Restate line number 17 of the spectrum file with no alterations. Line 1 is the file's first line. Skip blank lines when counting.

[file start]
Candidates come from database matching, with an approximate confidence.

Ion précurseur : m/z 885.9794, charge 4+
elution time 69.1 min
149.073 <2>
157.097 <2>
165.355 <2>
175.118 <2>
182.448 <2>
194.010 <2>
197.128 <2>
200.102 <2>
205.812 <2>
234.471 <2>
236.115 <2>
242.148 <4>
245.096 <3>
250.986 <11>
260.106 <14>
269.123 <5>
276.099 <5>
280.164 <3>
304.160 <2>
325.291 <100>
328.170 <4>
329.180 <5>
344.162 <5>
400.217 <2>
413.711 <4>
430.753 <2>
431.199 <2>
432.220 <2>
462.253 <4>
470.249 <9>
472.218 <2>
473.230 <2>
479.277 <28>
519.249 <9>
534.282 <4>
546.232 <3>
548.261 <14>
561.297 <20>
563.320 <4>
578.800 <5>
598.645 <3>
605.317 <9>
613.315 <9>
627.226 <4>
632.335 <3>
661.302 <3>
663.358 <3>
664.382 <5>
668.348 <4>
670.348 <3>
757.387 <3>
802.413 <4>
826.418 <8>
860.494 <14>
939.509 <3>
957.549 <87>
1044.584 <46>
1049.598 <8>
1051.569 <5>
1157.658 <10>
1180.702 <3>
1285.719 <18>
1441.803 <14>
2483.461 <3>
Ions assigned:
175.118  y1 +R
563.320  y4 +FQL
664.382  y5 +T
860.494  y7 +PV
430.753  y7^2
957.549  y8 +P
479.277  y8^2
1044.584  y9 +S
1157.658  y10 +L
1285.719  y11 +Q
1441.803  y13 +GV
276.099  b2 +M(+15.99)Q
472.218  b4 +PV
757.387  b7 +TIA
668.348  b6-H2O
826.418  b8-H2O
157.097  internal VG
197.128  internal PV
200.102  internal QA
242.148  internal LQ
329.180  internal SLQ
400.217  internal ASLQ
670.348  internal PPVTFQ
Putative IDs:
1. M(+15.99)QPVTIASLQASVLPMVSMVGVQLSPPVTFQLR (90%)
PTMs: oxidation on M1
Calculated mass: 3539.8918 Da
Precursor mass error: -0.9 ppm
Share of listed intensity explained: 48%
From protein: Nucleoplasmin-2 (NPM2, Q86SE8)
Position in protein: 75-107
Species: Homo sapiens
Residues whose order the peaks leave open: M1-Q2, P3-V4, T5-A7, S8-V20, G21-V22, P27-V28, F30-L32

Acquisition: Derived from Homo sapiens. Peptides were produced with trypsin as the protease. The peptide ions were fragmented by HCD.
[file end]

250.986 <11>